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Thursday, 12 November 2015

MedCo and Deafness Claims - blessing in disguise?

I have ranted on numerous occasions here about the influence that the insurance industry has on the government. This regularly came up during the so called reforms of 2013 that devastated the rights of victims of accidents –

In particular I referred to a ‘summit meeting’ which had taken place to which those representing victims had not been invited. Over the following two years, insurers seem to have become more and more confident that this government will do whatever they ask.

This is highlighted by a report in yesterday’s Litigation Futures concerning plans to extend MedCo. The report quotes the Deputy Director for Civil Justice at the MOJ as saying that the insurance industry is very concerned about Noise Induced Hearing Loss claims. He seems to say it as if that is now the starting point for further ‘reform’. Of course insurers are concerned. Claims cost them money. Of course they want to reduce the number of claims. They want to save money. But what has this got to do with the MOJ? Is there now only one side of any argument?

It seems to be taken as read that victims are a ‘problem’ and have to be brought under control.

But what about the actual proposal?

For those who don’t know – MedCo is the system whereby victims of soft tissue injuries in motor accidents are assessed by a medical expert selected by the claimant’s representative from an approved list. So the idea would be to introduce a similar system for the assessment of whether a worker’s hearing loss is caused by noise. Far be it from me to support such a thought. But I wonder whether it is such a bad idea.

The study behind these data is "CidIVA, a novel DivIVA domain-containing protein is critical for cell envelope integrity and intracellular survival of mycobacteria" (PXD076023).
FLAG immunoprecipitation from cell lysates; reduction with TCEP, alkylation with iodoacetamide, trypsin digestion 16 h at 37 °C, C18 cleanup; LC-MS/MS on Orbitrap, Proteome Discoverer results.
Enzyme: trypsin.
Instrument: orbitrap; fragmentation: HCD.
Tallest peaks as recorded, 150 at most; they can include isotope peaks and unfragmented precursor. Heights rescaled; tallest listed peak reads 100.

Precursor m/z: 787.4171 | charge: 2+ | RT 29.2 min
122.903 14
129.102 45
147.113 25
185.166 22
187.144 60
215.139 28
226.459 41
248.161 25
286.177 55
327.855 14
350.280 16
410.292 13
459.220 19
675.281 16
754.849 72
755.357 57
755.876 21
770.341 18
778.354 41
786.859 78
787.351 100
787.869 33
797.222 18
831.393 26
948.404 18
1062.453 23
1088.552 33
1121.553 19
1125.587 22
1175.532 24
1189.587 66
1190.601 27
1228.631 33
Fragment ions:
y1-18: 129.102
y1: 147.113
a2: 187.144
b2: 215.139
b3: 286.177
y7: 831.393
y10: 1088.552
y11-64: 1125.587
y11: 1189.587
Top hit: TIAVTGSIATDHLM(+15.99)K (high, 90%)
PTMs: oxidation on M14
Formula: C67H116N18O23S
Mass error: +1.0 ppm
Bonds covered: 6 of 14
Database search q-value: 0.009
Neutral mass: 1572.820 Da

It is well known that there are some medical experts who are very popular with insurance companies in hearing loss cases. This is because they are instinctively hostile to the very idea that noise at work can damage hearing, and if it does any damage it must be minimal. So if we have a panel from which I can select an expert, then presumably I can decline to select such experts – even if they find their way onto the approved list. So in the longer term we could see the end to disproportionate arguments on causation, which experience tells me are the source of the vast majority of the cost incurred on noise induced hearing loss cases.

Or am I being naïve? What if the list is entirely made up of experts who will routinely exclude noise at work as a cause of the hearing loss? I can certainly see some interesting judicial review actions if that were the case.

I predict interesting times ahead. It is clear that the insurance industry sees victims of hearing loss as its next target, and that a compliant government will do what it can to assist.

But it might also be the case that they will need to be careful what they wish for.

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